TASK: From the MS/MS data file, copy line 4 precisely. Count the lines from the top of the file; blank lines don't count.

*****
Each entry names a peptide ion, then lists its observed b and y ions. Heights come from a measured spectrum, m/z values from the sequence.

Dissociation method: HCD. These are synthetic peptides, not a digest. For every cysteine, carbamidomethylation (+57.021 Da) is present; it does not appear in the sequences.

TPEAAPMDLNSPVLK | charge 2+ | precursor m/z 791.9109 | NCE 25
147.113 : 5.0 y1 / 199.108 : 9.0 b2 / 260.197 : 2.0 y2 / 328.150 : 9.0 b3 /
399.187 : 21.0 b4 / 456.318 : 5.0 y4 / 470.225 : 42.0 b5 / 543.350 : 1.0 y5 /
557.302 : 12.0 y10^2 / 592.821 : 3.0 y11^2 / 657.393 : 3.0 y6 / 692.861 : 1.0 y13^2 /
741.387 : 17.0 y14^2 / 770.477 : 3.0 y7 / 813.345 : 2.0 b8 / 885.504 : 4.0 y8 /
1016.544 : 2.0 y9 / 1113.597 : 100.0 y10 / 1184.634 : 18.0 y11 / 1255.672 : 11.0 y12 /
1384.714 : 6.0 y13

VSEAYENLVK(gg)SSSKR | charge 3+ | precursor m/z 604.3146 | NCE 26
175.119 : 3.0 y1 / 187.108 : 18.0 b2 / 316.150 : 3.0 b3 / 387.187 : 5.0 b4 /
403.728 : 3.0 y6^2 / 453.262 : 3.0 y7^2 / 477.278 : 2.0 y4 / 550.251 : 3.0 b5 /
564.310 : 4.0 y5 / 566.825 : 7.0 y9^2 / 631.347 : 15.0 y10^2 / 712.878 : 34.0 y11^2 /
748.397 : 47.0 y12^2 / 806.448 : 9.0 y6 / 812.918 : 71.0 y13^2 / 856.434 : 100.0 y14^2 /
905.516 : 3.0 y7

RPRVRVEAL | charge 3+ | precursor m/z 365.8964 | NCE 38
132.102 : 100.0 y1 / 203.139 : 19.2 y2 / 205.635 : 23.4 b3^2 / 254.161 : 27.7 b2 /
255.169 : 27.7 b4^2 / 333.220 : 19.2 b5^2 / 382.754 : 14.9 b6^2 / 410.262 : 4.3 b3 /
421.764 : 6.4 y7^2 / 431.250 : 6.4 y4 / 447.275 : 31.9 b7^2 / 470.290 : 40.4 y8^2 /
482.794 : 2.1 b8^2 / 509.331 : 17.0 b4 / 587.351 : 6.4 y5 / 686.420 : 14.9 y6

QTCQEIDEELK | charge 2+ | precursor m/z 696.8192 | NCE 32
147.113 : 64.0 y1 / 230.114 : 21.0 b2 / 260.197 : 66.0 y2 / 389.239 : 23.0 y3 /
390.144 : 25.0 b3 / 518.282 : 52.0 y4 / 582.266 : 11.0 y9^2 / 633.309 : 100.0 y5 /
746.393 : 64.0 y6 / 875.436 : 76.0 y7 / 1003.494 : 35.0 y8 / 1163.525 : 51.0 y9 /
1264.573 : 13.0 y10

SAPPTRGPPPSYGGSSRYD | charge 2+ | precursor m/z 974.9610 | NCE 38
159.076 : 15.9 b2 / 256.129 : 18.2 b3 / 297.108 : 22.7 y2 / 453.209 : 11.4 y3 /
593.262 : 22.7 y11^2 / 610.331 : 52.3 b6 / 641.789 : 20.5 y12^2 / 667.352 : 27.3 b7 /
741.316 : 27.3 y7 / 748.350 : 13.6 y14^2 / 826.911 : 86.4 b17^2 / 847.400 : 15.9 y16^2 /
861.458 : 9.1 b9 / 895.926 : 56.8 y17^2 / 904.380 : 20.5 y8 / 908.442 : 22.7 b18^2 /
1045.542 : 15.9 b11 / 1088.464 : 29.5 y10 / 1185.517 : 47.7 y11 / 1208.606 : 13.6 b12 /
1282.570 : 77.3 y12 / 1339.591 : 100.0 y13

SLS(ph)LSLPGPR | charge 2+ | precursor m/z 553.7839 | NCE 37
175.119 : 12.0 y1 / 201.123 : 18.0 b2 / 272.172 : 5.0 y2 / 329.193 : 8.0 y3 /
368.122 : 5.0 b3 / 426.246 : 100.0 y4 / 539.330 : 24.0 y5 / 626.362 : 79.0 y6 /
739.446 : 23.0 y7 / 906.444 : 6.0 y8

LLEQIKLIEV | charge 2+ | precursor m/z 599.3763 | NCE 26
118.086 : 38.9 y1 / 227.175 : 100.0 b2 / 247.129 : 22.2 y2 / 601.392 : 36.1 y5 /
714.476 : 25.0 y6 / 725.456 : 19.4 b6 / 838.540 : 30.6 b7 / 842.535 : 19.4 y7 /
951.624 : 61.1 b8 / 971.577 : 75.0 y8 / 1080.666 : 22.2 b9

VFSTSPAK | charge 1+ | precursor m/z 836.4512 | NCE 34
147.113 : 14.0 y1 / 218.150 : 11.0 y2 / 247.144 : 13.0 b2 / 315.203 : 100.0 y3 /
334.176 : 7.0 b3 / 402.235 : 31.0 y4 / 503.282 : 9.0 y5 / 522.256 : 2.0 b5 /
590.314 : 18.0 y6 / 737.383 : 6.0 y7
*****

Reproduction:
147.113 : 5.0 y1 / 199.108 : 9.0 b2 / 260.197 : 2.0 y2 / 328.150 : 9.0 b3 /